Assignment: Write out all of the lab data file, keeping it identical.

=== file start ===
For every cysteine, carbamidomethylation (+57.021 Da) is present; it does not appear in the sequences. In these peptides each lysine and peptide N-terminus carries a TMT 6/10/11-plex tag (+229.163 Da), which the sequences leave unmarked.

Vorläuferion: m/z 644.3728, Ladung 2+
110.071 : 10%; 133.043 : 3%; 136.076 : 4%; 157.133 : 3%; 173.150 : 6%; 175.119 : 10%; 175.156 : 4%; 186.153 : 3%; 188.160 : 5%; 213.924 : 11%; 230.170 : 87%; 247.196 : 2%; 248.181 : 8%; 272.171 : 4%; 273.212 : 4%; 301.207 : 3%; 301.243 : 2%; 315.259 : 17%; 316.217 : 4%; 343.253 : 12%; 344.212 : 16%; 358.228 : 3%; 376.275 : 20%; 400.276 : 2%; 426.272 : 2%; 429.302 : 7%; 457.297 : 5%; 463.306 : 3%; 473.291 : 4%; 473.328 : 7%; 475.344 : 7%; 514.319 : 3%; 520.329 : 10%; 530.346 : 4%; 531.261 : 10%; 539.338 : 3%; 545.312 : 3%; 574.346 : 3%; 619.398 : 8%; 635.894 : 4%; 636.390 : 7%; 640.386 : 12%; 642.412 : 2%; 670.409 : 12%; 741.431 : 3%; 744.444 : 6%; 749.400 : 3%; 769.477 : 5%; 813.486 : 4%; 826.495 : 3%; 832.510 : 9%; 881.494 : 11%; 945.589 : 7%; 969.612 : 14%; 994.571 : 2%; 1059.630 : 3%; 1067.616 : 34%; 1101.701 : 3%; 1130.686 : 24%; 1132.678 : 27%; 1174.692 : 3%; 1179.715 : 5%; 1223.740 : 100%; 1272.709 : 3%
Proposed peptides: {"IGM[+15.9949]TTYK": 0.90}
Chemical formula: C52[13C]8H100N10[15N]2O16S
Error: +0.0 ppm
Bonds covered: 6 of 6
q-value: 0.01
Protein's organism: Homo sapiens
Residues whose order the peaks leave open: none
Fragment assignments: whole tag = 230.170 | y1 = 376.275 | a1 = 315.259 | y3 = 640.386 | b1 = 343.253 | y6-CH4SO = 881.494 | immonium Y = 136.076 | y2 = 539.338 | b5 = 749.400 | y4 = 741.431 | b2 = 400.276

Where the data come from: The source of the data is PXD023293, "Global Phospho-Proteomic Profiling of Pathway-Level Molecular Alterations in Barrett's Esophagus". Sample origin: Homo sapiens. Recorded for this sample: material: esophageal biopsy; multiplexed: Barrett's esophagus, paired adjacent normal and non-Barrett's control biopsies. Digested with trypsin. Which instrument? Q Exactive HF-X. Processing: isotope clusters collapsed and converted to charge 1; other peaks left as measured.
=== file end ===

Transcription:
For every cysteine, carbamidomethylation (+57.021 Da) is present; it does not appear in the sequences. In these peptides each lysine and peptide N-terminus carries a TMT 6/10/11-plex tag (+229.163 Da), which the sequences leave unmarked.

Vorläuferion: m/z 644.3728, Ladung 2+
110.071 : 10%; 133.043 : 3%; 136.076 : 4%; 157.133 : 3%; 173.150 : 6%; 175.119 : 10%; 175.156 : 4%; 186.153 : 3%; 188.160 : 5%; 213.924 : 11%; 230.170 : 87%; 247.196 : 2%; 248.181 : 8%; 272.171 : 4%; 273.212 : 4%; 301.207 : 3%; 301.243 : 2%; 315.259 : 17%; 316.217 : 4%; 343.253 : 12%; 344.212 : 16%; 358.228 : 3%; 376.275 : 20%; 400.276 : 2%; 426.272 : 2%; 429.302 : 7%; 457.297 : 5%; 463.306 : 3%; 473.291 : 4%; 473.328 : 7%; 475.344 : 7%; 514.319 : 3%; 520.329 : 10%; 530.346 : 4%; 531.261 : 10%; 539.338 : 3%; 545.312 : 3%; 574.346 : 3%; 619.398 : 8%; 635.894 : 4%; 636.390 : 7%; 640.386 : 12%; 642.412 : 2%; 670.409 : 12%; 741.431 : 3%; 744.444 : 6%; 749.400 : 3%; 769.477 : 5%; 813.486 : 4%; 826.495 : 3%; 832.510 : 9%; 881.494 : 11%; 945.589 : 7%; 969.612 : 14%; 994.571 : 2%; 1059.630 : 3%; 1067.616 : 34%; 1101.701 : 3%; 1130.686 : 24%; 1132.678 : 27%; 1174.692 : 3%; 1179.715 : 5%; 1223.740 : 100%; 1272.709 : 3%
Proposed peptides: {"IGM[+15.9949]TTYK": 0.90}
Chemical formula: C52[13C]8H100N10[15N]2O16S
Error: +0.0 ppm
Bonds covered: 6 of 6
q-value: 0.01
Protein's organism: Homo sapiens
Residues whose order the peaks leave open: none
Fragment assignments: whole tag = 230.170 | y1 = 376.275 | a1 = 315.259 | y3 = 640.386 | b1 = 343.253 | y6-CH4SO = 881.494 | immonium Y = 136.076 | y2 = 539.338 | b5 = 749.400 | y4 = 741.431 | b2 = 400.276

Where the data come from: The source of the data is PXD023293, "Global Phospho-Proteomic Profiling of Pathway-Level Molecular Alterations in Barrett's Esophagus". Sample origin: Homo sapiens. Recorded for this sample: material: esophageal biopsy; multiplexed: Barrett's esophagus, paired adjacent normal and non-Barrett's control biopsies. Digested with trypsin. Which instrument? Q Exactive HF-X. Processing: isotope clusters collapsed and converted to charge 1; other peaks left as measured.